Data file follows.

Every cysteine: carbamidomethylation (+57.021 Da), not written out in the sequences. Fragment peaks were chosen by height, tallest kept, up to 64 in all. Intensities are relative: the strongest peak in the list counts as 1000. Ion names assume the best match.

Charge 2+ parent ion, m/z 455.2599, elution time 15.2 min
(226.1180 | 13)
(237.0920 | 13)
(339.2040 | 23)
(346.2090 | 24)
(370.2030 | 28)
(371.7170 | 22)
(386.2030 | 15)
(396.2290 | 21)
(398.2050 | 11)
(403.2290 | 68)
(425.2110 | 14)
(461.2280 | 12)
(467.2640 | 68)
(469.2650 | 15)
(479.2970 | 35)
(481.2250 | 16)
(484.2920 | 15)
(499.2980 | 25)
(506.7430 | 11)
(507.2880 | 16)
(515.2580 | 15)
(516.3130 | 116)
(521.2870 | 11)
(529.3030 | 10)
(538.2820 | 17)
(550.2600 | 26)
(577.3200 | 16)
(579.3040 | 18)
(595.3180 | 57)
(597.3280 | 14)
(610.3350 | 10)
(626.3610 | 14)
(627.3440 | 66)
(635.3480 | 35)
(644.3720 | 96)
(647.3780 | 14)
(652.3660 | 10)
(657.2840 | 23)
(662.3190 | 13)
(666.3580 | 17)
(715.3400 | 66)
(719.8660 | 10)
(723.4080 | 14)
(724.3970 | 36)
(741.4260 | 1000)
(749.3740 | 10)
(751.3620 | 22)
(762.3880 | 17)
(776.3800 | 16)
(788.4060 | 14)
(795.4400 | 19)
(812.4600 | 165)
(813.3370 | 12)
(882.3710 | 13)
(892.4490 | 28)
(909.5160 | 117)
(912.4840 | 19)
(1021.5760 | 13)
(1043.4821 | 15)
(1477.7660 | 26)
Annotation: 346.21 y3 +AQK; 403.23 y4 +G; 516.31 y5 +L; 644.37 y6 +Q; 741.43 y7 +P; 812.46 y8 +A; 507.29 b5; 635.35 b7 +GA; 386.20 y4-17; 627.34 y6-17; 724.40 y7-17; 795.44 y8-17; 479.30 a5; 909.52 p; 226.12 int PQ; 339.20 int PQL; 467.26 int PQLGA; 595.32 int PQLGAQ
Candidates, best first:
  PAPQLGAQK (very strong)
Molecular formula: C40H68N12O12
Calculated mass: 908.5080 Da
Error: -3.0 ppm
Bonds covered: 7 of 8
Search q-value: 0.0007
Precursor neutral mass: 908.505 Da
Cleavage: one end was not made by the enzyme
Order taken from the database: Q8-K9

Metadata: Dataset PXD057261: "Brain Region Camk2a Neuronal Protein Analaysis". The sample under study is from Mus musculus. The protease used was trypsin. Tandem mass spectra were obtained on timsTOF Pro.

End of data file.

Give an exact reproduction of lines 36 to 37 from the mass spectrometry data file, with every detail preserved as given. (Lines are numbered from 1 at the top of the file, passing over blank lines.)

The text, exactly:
(635.3480 | 35)
(644.3720 | 96)